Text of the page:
“We’ve been working a problem of this type...for about seven or eight years,” said Kimberly Turner, a professor of mechanical engineering and lead researcher on the paper. “I’m really interested in how nature has been able to achieve such incredible structures. The gecko is particularly interesting because...of its ability t…

Anonymous, Aaron Swartz, and Open Access

Before last Friday, Aaron Swartz faced up to 35 years in prison. His crime was using MIT computers to illegally download large volumes of academic papers from the JSTOR digital library, intending to make them freely available to the public.

Tragically, the 26-year-old web pioneer committed suicide last Friday, but no one knows all of the factors that triggered his suicide. Nonetheless, his death has invigorated and infuriated many in the open-access movement.

On Sunday, the hacker group Anonymous posted messages on MIT's website, calling for more leniency in computer crime laws and a "guerrilla" open access push. Their claims and demands regarding open-access, in particular, over-simplify a complex topic.

Spangler Science

Hey guys! On Wednesday, our weekly Physics Buzz podcast will feature an interview with one of my favorite science enthusiasts in the whole wide world, Steve Spangler. You might know Spangler from his appearances on The Ellen DeGeneres Show; his YouTube-produced show The Spangler Effect; any of his books, including Fire Bubbles and Exploding ToothpasteandNaked Eggs and Flying Potatoes; or one of his thousands of videos and TV appearances. (He is also often credited as the guy who "invented" the Diet Coke and Mento's eruption demo; while he insists this is not true, he may have been the first person to do it on TV.) Spangler is a professional science demonstrator: if you've ever seen a science demo show at an amusement park, a science museum or in your own school, this is a guy who's job it is to come up with those demonstrations and accurately explain what's happening.

Spangler was among TIME Magazine's 200 candidates for most influential person of 2012, a…

Bad Physics, Bad Investment

Investors beware, when something sounds too good to be true, it usually is. Right now an entrepreneur is asking for money to manufacture bicycle parts that he says will give cyclists more power, even though the way he claims it works is contradicted by the laws of physics.

The cranks of a bicycle are what connect the pedals to the front gears. They're lever arms that cyclists exert a force onto the end of, through the pedals, in order to turn the front gears. The front gears pull the chain which then spins the rear wheel, sending the bike speeding along.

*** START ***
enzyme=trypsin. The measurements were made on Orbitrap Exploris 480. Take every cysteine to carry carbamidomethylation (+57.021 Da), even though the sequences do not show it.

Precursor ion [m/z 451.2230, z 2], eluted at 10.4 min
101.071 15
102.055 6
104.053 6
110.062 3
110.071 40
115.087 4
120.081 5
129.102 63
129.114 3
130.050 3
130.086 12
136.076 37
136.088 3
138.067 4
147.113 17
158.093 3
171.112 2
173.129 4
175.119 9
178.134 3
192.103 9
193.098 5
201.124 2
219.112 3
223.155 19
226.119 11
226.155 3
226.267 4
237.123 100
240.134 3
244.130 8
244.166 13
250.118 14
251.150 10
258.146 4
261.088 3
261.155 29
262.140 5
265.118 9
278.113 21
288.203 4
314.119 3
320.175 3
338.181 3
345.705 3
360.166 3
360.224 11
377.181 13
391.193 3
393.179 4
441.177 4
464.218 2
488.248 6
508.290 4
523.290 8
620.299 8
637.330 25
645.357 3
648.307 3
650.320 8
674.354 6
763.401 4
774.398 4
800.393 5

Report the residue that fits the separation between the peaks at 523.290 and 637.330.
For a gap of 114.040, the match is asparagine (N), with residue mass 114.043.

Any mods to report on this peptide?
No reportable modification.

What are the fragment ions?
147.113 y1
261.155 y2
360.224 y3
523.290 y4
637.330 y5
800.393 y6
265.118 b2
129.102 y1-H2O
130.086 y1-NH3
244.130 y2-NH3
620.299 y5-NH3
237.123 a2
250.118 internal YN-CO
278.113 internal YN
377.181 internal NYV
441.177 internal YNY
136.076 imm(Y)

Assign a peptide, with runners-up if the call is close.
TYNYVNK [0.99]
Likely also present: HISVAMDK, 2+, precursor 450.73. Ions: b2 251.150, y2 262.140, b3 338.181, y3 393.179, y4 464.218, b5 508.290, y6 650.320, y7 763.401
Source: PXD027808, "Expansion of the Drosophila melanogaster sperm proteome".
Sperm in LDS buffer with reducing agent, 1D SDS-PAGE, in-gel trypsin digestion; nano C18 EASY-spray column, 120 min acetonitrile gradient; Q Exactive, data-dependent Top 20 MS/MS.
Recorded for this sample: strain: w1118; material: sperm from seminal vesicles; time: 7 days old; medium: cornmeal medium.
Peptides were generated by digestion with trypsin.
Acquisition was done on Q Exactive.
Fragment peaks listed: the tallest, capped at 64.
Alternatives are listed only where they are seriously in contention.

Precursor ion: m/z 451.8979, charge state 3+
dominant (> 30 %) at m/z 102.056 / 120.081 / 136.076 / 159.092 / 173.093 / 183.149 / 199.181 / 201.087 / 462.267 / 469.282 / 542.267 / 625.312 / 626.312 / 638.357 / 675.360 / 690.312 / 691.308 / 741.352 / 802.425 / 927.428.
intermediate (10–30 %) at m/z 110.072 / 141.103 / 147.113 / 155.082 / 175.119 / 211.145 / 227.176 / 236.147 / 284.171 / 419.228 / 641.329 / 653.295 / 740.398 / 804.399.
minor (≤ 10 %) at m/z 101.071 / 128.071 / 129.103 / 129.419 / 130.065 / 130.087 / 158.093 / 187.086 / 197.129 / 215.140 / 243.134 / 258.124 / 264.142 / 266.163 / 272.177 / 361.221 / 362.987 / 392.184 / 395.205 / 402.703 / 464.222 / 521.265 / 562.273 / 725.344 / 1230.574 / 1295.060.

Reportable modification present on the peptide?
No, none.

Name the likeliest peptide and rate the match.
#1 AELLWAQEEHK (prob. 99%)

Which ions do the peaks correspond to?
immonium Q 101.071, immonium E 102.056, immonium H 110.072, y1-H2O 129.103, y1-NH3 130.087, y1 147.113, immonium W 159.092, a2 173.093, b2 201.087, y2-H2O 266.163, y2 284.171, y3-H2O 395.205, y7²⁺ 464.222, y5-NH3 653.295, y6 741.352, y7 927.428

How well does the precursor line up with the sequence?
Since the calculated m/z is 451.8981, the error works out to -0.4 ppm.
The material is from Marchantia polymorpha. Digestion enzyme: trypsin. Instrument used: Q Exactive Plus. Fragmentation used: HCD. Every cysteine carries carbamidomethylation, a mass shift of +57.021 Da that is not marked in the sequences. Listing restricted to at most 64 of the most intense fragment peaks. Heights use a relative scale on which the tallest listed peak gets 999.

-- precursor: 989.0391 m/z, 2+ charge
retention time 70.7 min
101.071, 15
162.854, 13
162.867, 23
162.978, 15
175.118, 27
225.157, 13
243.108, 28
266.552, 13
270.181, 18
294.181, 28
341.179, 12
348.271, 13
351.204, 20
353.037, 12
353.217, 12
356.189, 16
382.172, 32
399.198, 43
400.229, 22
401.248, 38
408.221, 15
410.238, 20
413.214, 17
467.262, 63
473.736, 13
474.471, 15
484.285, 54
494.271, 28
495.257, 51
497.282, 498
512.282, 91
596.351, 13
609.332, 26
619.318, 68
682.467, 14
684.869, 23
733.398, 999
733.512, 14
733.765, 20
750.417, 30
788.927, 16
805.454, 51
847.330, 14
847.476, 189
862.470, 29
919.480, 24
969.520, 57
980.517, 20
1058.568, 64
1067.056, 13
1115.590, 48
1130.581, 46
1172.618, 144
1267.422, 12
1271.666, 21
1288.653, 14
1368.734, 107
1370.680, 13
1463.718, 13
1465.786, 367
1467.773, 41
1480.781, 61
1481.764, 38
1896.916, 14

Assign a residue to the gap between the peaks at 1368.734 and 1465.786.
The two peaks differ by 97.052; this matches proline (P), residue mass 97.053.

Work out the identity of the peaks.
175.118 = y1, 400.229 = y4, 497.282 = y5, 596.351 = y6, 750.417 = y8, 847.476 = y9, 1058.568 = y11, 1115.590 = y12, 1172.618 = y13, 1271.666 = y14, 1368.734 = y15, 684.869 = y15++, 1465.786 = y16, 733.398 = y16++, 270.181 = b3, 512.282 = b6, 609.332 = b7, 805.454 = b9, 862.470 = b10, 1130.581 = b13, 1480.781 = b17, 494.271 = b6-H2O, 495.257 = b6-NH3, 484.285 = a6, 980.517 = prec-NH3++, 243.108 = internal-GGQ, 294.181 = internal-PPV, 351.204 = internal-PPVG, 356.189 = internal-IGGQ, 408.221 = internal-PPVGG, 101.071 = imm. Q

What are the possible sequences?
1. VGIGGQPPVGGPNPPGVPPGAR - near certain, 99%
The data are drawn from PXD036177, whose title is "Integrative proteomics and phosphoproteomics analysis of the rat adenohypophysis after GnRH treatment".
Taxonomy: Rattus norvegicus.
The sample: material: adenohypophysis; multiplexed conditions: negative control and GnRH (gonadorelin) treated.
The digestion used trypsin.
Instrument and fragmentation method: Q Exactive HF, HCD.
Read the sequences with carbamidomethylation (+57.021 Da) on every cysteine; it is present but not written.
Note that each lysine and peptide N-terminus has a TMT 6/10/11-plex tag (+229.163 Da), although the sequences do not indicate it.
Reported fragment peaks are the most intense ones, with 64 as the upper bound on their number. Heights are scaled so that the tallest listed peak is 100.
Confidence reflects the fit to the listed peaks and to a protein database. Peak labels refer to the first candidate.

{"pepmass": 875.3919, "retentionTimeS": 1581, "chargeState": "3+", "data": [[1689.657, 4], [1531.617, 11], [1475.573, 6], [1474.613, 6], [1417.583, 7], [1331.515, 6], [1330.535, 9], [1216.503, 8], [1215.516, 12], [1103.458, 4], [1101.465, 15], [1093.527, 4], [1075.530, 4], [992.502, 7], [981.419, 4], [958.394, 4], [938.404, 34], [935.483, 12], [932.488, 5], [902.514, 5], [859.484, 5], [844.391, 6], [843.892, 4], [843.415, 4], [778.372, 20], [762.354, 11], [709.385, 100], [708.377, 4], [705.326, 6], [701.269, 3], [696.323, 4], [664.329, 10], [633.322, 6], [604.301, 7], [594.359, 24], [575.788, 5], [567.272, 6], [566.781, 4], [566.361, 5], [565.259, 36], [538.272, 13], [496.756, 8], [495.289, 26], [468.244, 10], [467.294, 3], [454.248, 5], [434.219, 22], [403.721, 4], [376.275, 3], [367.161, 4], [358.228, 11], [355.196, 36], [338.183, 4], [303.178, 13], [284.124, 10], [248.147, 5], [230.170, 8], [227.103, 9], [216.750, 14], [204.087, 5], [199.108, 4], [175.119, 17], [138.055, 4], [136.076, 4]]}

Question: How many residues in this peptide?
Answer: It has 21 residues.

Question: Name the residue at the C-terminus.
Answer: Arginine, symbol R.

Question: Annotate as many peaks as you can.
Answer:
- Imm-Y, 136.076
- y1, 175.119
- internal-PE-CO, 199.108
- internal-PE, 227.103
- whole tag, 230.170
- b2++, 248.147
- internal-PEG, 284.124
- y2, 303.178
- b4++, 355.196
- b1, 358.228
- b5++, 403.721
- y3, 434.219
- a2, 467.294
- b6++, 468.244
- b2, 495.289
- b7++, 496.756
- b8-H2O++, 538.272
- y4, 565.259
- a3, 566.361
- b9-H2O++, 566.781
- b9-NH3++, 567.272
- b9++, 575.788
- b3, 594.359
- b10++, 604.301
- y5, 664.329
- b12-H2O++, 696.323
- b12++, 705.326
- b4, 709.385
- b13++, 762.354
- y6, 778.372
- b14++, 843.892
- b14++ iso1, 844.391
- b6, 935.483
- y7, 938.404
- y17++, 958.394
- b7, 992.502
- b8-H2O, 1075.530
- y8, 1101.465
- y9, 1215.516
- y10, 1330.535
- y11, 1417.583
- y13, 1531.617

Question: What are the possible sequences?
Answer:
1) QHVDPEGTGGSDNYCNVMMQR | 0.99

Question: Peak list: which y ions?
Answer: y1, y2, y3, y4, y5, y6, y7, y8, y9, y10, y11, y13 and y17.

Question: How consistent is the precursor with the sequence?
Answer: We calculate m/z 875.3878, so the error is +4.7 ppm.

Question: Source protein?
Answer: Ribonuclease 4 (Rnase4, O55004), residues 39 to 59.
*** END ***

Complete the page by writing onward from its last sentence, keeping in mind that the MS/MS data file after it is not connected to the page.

Just about all the cranks on the market are a straight line from the pedal to turning radius. However a company called Z-Torque claims that their cranks give cyclists more power just by changing the crank arms into a bent shape. The problem is that physics doesn't work like the company claims it does.

Zeilinger Polls Quantum Physicists on Nature of Reality

In the 1920's, a group of physicists were at the center of a hot debate surrounding the nature of the quantum world. Over 90 years later, these debates continue.

At a recent conference on "Quantum Physics and the Nature of Reality" the quantum physicist, Anton Zeilinger (see interview with Discover Mag. here), polled the 33 attendees – all quantum physicists, philosophers, and mathematicians – on 16 questions that are central to understanding the nature of the quantum world.


Podcast: Best Astrophysics and Astronomy Stories of 2012

The new year is here, but some of us are still stuck on 2012. Can you blame us? It was an awesome year! The Mars Rover landed successfully! We found out that NASA technicians sometimes rock mohawks! Not to mention scientists measured the motion of distant galaxy clusters, which could help them better understand dark matter and dark energy. And somehow, two sets of space probes launched in the 1970's made it onto our list of favorite stories from 2012. Why? The Pioneer 10 and 11 space probes, launched in 1972, have been inexplicably slowing down for the last 30 years; some scientists thought the bizarre behavior was the result of strange new physics, but the mystery proved to be a bit simpler than that. And, if you have an office pool going about when the Voyager 1 space probe will pop out of the heliosheath and into interstellar space, you can cross off 2012 and start placing your bets for 2013. Listen to this week's podcast to learn more.